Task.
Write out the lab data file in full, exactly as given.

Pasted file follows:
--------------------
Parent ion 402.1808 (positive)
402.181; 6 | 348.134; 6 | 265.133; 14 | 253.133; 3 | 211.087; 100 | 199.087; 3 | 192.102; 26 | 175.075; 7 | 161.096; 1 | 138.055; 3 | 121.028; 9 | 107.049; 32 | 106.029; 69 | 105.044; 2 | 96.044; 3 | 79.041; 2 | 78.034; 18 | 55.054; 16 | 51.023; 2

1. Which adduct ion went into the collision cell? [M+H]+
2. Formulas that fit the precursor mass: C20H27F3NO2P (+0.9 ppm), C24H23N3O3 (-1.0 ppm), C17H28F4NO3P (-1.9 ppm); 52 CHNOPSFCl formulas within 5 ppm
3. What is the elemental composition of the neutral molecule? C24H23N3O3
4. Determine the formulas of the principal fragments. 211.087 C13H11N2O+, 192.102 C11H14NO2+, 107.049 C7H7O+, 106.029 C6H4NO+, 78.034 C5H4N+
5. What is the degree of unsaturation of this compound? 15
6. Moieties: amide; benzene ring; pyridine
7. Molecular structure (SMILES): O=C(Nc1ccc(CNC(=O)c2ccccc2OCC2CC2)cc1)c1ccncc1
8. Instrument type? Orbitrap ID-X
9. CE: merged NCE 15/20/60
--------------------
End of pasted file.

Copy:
Parent ion 402.1808 (positive)
402.181; 6 | 348.134; 6 | 265.133; 14 | 253.133; 3 | 211.087; 100 | 199.087; 3 | 192.102; 26 | 175.075; 7 | 161.096; 1 | 138.055; 3 | 121.028; 9 | 107.049; 32 | 106.029; 69 | 105.044; 2 | 96.044; 3 | 79.041; 2 | 78.034; 18 | 55.054; 16 | 51.023; 2

1. Which adduct ion went into the collision cell? [M+H]+
2. Formulas that fit the precursor mass: C20H27F3NO2P (+0.9 ppm), C24H23N3O3 (-1.0 ppm), C17H28F4NO3P (-1.9 ppm); 52 CHNOPSFCl formulas within 5 ppm
3. What is the elemental composition of the neutral molecule? C24H23N3O3
4. Determine the formulas of the principal fragments. 211.087 C13H11N2O+, 192.102 C11H14NO2+, 107.049 C7H7O+, 106.029 C6H4NO+, 78.034 C5H4N+
5. What is the degree of unsaturation of this compound? 15
6. Moieties: amide; benzene ring; pyridine
7. Molecular structure (SMILES): O=C(Nc1ccc(CNC(=O)c2ccccc2OCC2CC2)cc1)c1ccncc1
8. Instrument type? Orbitrap ID-X
9. CE: merged NCE 15/20/60